Miskatonic University Press

Politics in the Library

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Last month I read Sam Popowich’s post Gramsci and Library Neutrality, where he said he’d been “interviewed along with University of Alberta School of Library and Information Studies professor Michael McNally on the CJSR radio show Shout for Libraries.” I started following CJSR, and they must have broadcast the show a couple of days ago because it showed up on SoundCloud. I recommend it to anyone interested in libraries and politics (bearing in mind that if you don’t like it when people recommend reading Marx and Gramsci then the interview will rub you the wrong way).

Sam digs into Gramsci in his blog post:

We began by discussing the age-old question of library neutrality. Neither Michael nor I support the idea of library neutrality and, while I have met rank-and-file librarians who hold this position, I find it mostly part of the discourse and value system of library administrators. When Michael and I were asked why we think the idea of library neutrality continues to be so strongly held, we mentioned things like reification of social relations and hegemony. But the question made me start wanting to dig a little deeper into this: why has library neutrality continued to be a bone of contention ever since at least the 1970s debates around social responsibility and professionalism, if not before.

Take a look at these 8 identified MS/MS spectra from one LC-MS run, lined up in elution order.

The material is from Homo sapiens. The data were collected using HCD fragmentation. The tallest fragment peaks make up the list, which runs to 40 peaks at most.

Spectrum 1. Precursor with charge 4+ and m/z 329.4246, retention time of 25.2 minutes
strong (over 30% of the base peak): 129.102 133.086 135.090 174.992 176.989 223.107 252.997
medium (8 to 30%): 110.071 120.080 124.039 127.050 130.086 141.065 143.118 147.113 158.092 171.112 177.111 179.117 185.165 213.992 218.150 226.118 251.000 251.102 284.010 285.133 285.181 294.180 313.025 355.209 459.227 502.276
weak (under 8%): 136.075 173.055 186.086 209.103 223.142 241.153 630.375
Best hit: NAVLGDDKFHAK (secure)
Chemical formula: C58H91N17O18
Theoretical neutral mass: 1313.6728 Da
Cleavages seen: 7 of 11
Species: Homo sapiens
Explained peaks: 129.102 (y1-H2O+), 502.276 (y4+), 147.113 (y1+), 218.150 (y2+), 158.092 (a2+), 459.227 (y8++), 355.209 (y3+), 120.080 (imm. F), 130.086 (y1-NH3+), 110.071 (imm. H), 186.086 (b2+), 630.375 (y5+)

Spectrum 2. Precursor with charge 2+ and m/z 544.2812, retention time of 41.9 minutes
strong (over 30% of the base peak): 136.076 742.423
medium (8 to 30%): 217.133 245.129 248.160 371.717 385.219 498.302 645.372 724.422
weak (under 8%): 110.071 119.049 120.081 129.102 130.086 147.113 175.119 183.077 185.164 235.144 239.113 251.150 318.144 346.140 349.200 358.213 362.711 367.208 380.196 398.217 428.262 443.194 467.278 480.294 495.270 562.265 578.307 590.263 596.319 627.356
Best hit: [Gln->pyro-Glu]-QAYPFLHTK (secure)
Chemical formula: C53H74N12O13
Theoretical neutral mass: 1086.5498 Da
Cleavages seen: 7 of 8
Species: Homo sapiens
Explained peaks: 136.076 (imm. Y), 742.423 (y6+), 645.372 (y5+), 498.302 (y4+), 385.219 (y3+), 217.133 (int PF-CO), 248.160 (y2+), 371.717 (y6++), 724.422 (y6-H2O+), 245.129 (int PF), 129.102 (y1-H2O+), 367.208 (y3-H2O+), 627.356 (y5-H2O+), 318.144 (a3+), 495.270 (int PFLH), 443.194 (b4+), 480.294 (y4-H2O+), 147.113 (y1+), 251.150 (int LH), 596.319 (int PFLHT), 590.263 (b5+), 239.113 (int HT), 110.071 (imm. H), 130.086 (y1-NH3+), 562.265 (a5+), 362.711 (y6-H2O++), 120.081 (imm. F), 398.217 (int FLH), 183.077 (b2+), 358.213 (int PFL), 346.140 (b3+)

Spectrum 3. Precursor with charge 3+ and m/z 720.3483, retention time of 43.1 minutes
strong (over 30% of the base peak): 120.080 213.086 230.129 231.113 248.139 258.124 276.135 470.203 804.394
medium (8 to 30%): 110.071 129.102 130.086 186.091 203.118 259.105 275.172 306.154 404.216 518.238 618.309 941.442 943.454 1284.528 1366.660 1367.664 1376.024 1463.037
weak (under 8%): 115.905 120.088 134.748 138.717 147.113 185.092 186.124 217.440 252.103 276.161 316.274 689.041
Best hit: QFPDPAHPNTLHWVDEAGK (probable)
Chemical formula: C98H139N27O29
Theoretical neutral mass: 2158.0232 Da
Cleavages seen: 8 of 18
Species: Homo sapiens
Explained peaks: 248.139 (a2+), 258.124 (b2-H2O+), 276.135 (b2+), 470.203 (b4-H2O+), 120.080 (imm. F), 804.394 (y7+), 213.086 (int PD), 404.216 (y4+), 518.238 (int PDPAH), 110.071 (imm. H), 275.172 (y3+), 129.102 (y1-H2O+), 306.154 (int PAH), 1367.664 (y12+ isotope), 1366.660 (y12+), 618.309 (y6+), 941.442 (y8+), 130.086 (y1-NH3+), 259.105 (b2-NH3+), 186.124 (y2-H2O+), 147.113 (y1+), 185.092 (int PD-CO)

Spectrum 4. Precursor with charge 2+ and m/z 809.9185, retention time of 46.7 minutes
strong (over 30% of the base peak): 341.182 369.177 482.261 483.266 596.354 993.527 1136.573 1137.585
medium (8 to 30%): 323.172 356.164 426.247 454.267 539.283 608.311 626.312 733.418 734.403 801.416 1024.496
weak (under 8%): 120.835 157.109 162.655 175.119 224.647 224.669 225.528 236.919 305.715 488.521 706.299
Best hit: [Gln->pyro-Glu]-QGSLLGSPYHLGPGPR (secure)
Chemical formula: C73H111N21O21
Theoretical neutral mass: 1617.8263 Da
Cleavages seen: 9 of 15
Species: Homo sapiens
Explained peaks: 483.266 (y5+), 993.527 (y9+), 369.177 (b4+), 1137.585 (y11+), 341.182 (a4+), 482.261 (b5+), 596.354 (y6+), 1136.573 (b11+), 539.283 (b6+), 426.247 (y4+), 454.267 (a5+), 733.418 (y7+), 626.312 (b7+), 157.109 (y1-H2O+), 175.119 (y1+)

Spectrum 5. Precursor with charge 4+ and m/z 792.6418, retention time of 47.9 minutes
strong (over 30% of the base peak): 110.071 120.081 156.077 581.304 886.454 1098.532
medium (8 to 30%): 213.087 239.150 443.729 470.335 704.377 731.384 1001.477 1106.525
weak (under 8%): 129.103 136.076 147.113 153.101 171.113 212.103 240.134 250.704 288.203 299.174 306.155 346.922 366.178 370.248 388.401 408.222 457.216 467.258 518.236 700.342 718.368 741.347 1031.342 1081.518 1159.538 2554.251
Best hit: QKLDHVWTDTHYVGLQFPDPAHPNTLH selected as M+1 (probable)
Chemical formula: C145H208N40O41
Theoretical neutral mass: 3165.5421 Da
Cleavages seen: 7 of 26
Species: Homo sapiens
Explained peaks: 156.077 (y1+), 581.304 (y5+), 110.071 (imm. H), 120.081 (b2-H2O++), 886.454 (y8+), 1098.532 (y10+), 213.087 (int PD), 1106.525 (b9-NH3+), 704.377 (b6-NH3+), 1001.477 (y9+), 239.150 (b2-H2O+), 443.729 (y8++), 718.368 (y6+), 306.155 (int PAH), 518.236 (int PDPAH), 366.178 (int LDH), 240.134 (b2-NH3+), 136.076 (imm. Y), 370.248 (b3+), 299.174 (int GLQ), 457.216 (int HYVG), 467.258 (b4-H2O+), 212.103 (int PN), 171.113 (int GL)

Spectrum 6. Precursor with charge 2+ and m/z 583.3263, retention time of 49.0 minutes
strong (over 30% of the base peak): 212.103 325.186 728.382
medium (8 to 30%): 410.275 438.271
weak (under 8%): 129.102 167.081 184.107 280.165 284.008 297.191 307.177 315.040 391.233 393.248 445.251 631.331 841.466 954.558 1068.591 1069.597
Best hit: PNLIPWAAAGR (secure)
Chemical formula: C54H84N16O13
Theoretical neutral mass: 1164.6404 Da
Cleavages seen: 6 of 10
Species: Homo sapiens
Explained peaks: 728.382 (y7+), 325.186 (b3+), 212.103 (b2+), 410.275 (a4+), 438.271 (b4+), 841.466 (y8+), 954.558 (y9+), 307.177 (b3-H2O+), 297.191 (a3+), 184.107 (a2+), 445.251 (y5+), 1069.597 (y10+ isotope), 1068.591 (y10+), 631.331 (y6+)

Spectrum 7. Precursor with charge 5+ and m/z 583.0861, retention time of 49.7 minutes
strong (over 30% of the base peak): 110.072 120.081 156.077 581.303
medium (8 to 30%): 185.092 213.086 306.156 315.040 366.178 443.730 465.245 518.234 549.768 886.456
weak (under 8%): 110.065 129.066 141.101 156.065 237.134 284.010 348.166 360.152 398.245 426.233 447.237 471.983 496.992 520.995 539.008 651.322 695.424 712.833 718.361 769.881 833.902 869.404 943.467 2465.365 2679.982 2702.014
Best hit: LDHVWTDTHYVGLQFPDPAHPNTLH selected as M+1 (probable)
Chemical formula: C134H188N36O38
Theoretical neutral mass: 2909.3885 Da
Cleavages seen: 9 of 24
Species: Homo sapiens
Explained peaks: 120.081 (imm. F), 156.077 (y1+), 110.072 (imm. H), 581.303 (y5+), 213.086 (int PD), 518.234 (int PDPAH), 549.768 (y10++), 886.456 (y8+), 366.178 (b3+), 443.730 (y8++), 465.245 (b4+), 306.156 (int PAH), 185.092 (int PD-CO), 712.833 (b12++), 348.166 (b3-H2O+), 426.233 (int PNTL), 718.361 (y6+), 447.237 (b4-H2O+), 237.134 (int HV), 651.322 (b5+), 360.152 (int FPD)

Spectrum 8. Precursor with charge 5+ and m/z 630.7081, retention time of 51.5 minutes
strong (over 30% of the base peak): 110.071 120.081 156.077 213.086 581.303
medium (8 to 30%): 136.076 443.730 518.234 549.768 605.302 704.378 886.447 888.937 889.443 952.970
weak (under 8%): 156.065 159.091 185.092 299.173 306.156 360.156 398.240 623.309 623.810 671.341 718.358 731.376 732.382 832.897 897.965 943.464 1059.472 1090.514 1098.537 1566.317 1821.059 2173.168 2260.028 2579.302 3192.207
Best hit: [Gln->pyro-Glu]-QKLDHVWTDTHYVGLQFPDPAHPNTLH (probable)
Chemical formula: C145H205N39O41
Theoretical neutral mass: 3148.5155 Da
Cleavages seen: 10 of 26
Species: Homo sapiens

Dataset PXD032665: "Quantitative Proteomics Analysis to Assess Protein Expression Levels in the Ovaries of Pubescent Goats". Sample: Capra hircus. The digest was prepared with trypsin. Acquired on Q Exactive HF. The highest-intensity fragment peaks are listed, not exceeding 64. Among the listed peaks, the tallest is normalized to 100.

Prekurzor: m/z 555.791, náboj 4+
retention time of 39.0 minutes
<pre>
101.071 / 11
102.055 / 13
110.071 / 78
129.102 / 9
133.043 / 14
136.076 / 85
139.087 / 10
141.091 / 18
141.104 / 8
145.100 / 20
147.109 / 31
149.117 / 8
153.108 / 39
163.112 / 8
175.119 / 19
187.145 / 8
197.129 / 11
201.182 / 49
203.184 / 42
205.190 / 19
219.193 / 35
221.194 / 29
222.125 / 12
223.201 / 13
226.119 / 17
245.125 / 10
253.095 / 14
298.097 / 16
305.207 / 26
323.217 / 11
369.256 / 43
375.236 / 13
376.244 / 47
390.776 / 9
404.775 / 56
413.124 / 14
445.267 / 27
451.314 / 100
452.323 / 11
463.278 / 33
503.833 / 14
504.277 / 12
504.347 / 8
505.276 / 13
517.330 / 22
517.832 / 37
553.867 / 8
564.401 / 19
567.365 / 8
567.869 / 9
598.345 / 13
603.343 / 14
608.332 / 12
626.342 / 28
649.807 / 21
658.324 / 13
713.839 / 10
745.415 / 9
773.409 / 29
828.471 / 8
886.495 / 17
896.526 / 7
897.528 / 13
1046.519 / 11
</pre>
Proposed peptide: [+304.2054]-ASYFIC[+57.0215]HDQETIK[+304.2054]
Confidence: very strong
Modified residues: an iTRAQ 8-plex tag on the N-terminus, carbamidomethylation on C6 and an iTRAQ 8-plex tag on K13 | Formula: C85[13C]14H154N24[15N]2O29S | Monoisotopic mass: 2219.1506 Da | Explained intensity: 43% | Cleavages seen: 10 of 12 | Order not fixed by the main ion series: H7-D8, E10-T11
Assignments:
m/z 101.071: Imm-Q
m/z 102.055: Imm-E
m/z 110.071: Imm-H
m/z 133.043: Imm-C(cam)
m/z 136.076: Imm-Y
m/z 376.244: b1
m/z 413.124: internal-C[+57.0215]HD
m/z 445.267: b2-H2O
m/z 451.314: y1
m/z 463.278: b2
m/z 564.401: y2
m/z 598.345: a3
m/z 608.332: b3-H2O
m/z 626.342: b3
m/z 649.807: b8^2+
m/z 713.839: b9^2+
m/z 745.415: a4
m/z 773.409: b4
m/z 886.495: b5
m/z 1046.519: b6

In the show Sam says this issue and others can come to a head when there’s a labour problem happening. Things get real. I can tell you that’s my experience where I work. I’m one of two librarian union stewards in the York University Faculty Association (Patti Ryan is the other), and we’ve been dealing with a variety of issues over the last few years. We haven’t had any trouble with “neutrality,” but other things have come up, and they’ve moved from being theoretical issues discussed in the abstract to being real things discussed in real terms because they are problems that need to be solved, and there is a framework—the collective agreement—we can use to do that.

Moss on a tree—not a metaphor.
Moss on a tree—not a metaphor.

At the end of the interview, Sam recommends reading Gramsci’s Notebooks and The Myth of the Neutral Professional. Michael McNally recommends In Solidarity: Academic Librarian Labour Activism and Union Participation in Canada, edited by Jennifer Dekker and my colleague Mary Kandiuk, which I think every Canadian academic librarian should have a look at, as well as any others interested in academic librarianship and labour issues.